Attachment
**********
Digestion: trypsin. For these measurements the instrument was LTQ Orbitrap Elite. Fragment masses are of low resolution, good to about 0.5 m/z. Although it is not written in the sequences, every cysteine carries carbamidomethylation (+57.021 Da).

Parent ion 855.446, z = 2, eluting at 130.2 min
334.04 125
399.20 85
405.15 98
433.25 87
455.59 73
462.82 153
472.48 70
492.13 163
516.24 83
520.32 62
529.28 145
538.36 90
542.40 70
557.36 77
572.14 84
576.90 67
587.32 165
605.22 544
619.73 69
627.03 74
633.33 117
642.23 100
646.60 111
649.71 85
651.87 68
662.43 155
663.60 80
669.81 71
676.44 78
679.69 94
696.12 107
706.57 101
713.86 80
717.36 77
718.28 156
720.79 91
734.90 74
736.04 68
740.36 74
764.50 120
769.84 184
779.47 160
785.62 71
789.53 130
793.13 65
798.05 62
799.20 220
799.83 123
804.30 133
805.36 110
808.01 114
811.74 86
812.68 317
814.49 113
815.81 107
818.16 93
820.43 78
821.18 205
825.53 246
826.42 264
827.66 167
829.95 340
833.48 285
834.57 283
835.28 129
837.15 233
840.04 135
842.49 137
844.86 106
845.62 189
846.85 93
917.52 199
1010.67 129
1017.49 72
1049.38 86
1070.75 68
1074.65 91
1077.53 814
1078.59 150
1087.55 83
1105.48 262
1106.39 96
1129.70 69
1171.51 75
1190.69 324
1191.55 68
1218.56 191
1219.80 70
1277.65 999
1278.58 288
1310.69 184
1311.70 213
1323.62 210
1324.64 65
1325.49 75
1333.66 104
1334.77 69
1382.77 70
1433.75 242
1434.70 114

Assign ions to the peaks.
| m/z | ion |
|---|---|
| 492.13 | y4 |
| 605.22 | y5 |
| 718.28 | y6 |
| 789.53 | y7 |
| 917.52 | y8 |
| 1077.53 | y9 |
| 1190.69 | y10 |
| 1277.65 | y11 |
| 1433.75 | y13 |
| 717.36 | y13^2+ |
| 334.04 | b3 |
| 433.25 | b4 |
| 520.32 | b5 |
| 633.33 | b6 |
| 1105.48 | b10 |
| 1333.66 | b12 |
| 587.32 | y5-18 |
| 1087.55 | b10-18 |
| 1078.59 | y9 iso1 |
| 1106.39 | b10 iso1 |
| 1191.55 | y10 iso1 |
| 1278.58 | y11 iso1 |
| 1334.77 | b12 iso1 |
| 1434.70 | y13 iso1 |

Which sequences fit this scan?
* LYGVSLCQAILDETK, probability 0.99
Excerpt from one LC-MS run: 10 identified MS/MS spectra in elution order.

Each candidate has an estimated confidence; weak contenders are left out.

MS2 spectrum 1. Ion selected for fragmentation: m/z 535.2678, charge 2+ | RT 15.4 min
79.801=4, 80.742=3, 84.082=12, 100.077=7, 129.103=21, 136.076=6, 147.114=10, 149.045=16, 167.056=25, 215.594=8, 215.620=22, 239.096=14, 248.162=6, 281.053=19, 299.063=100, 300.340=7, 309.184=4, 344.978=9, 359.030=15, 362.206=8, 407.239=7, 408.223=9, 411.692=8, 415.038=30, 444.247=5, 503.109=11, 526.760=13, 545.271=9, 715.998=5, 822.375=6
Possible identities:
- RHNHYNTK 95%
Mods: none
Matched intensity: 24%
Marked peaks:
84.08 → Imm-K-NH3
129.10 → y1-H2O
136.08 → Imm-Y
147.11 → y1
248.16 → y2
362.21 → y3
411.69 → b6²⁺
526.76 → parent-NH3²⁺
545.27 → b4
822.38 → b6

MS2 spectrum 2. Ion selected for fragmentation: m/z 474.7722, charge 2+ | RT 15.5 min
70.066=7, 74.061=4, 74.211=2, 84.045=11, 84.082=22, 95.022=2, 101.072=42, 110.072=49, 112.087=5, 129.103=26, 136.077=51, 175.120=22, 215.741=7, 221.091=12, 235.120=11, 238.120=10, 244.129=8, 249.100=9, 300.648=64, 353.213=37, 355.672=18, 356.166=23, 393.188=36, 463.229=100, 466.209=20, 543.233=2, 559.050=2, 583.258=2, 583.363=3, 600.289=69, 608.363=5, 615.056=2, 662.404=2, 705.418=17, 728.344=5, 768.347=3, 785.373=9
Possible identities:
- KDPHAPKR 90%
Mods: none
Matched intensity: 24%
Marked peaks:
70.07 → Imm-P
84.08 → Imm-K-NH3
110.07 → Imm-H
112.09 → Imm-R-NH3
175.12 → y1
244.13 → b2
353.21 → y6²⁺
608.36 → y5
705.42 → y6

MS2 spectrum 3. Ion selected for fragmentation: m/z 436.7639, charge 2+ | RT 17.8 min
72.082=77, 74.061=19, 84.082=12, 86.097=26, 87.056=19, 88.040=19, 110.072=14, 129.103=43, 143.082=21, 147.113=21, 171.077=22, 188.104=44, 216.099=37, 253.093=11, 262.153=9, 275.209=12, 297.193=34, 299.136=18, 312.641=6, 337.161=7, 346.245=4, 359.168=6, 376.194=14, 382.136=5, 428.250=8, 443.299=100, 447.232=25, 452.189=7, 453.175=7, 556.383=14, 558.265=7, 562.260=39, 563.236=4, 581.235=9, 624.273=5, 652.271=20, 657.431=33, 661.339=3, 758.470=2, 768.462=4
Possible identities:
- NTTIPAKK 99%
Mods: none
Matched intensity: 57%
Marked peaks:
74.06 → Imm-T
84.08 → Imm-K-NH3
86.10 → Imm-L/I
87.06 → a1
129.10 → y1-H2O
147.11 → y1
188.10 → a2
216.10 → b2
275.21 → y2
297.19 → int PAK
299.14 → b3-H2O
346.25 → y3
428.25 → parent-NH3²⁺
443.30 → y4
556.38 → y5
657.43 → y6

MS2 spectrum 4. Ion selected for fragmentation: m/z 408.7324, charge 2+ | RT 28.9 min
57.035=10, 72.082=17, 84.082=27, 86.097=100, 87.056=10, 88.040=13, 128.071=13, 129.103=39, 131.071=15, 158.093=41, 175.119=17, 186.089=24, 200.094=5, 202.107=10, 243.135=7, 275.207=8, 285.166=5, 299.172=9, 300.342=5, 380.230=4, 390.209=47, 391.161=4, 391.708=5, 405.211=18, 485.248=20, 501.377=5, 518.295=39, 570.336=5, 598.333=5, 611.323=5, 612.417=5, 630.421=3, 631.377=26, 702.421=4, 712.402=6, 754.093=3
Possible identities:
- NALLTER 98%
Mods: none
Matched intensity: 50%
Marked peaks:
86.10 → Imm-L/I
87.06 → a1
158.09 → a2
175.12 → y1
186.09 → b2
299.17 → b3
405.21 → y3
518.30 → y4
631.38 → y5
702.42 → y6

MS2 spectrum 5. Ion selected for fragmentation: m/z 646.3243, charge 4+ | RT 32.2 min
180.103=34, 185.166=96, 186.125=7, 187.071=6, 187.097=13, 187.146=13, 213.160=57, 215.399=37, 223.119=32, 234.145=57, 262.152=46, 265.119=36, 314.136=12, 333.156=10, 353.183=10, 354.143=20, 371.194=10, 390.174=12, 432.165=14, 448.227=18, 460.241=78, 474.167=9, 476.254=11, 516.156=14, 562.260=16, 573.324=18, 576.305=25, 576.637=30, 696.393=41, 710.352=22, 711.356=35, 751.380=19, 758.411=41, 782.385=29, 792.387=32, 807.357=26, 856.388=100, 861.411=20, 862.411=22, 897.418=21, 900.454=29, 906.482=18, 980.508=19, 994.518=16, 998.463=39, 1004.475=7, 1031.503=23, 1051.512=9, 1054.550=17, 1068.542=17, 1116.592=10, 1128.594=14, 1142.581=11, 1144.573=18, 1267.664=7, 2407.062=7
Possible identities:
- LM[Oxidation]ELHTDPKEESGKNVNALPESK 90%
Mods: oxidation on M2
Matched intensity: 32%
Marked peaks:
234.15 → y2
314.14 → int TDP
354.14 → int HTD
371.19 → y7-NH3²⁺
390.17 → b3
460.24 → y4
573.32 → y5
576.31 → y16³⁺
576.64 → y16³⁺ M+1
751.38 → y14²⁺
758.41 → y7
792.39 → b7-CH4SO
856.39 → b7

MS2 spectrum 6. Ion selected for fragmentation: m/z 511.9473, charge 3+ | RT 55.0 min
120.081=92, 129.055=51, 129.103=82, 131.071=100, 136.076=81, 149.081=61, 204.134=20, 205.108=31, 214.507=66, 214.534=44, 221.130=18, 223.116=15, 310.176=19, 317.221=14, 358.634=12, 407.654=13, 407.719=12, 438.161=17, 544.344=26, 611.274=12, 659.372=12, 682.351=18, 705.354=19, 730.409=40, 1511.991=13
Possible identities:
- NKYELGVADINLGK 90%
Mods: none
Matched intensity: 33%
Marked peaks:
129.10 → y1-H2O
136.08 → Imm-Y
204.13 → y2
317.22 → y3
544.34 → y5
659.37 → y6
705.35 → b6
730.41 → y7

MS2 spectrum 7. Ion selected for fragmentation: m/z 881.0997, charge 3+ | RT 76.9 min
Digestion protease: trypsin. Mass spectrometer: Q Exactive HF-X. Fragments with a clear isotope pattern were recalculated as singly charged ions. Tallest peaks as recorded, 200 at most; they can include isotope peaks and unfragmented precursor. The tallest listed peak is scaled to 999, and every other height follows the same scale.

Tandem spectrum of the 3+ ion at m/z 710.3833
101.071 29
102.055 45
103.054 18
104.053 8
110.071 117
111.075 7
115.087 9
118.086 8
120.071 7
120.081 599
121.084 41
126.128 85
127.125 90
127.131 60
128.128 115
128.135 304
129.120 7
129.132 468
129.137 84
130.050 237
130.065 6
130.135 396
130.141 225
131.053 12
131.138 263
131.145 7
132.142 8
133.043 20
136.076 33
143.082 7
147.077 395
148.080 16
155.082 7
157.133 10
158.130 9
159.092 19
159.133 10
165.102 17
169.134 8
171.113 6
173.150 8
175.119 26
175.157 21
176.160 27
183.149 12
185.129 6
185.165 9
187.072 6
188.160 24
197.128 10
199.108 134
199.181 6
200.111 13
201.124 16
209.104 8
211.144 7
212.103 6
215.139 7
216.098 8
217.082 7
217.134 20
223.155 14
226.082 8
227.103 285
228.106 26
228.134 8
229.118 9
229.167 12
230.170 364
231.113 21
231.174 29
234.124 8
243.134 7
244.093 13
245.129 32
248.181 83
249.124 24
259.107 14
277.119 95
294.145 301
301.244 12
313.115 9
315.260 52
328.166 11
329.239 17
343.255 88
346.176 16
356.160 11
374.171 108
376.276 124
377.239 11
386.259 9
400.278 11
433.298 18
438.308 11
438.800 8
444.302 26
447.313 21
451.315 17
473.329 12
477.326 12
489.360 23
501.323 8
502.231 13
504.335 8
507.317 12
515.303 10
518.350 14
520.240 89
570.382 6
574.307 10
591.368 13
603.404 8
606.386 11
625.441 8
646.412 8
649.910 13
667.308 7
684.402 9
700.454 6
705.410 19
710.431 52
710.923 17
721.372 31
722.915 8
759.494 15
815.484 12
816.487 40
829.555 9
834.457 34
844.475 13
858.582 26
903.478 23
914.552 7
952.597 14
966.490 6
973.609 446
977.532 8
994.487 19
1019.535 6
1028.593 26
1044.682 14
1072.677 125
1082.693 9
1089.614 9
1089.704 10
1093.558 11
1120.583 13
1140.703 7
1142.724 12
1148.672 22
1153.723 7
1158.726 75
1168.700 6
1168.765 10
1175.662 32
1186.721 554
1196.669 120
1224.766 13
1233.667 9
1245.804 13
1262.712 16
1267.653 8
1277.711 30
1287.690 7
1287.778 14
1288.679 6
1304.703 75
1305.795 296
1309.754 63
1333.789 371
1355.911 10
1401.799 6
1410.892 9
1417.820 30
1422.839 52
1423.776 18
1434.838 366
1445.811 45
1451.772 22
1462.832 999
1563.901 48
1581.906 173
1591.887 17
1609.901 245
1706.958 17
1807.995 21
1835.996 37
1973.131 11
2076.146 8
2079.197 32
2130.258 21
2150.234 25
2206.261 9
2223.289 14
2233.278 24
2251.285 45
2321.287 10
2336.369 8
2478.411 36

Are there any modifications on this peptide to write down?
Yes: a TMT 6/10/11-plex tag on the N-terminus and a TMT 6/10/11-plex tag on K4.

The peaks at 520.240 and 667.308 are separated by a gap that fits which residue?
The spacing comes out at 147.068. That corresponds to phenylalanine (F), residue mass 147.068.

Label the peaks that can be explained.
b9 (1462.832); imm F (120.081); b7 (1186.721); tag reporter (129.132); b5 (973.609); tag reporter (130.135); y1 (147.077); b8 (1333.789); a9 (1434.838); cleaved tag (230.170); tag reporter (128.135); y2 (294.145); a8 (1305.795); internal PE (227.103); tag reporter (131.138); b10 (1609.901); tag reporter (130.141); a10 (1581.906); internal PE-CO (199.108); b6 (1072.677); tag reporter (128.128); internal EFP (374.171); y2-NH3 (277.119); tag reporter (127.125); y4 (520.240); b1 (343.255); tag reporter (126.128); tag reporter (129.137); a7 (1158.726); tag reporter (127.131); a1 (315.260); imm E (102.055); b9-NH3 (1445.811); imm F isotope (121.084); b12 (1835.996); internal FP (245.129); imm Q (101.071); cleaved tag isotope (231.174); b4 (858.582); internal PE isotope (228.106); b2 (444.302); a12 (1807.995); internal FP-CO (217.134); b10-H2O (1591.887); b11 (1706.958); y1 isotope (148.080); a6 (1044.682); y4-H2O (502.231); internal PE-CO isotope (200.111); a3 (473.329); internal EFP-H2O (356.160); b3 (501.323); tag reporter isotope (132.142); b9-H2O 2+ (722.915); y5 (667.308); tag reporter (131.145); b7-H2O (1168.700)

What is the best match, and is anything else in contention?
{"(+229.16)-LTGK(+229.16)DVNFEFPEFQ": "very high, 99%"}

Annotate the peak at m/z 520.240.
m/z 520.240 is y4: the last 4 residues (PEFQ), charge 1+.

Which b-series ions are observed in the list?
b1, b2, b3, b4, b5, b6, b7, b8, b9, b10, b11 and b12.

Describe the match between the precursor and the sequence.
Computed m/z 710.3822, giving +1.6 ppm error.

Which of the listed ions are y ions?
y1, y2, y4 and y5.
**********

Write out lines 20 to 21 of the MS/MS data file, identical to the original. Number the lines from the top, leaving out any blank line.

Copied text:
605.22 544
619.73 69